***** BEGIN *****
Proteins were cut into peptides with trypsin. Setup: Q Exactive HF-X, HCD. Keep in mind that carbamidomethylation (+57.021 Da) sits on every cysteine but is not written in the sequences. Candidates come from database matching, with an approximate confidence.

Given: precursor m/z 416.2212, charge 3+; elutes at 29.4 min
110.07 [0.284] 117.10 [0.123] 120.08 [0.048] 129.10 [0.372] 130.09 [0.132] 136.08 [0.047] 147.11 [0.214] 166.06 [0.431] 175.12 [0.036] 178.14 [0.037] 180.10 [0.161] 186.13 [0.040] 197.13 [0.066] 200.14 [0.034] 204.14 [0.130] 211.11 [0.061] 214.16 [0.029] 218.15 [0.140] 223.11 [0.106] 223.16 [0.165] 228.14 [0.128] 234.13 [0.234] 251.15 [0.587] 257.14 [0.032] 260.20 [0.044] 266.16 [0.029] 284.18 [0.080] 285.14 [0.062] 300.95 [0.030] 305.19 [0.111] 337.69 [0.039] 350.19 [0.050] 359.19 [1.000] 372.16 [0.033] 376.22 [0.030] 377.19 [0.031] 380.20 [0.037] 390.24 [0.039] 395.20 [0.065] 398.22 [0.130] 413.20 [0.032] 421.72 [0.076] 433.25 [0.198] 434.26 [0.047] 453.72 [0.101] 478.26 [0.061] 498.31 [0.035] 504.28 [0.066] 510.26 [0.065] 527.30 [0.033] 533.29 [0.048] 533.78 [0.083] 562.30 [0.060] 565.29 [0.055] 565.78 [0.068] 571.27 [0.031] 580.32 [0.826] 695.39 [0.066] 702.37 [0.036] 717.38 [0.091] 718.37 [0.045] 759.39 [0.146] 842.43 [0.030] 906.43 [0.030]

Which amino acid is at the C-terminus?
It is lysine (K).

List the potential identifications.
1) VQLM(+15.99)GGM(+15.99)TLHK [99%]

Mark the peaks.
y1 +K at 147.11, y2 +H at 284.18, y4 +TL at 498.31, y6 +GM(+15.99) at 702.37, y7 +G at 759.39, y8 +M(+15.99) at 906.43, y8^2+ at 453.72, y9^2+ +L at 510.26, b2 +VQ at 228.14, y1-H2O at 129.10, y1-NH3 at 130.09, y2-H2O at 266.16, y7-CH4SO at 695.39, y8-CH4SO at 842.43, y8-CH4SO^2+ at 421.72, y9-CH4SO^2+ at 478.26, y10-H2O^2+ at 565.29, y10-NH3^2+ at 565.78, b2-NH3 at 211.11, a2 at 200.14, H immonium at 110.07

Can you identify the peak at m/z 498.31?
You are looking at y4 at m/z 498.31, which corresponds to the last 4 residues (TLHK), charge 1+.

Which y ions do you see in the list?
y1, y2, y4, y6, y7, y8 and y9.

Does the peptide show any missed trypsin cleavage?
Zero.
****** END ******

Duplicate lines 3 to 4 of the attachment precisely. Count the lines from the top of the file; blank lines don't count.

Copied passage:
110.07 [0.284] 117.10 [0.123] 120.08 [0.048] 129.10 [0.372] 130.09 [0.132] 136.08 [0.047] 147.11 [0.214] 166.06 [0.431] 175.12 [0.036] 178.14 [0.037] 180.10 [0.161] 186.13 [0.040] 197.13 [0.066] 200.14 [0.034] 204.14 [0.130] 211.11 [0.061] 214.16 [0.029] 218.15 [0.140] 223.11 [0.106] 223.16 [0.165] 228.14 [0.128] 234.13 [0.234] 251.15 [0.587] 257.14 [0.032] 260.20 [0.044] 266.16 [0.029] 284.18 [0.080] 285.14 [0.062] 300.95 [0.030] 305.19 [0.111] 337.69 [0.039] 350.19 [0.050] 359.19 [1.000] 372.16 [0.033] 376.22 [0.030] 377.19 [0.031] 380.20 [0.037] 390.24 [0.039] 395.20 [0.065] 398.22 [0.130] 413.20 [0.032] 421.72 [0.076] 433.25 [0.198] 434.26 [0.047] 453.72 [0.101] 478.26 [0.061] 498.31 [0.035] 504.28 [0.066] 510.26 [0.065] 527.30 [0.033] 533.29 [0.048] 533.78 [0.083] 562.30 [0.060] 565.29 [0.055] 565.78 [0.068] 571.27 [0.031] 580.32 [0.826] 695.39 [0.066] 702.37 [0.036] 717.38 [0.091] 718.37 [0.045] 759.39 [0.146] 842.43 [0.030] 906.43 [0.030]

Which amino acid is at the C-terminus?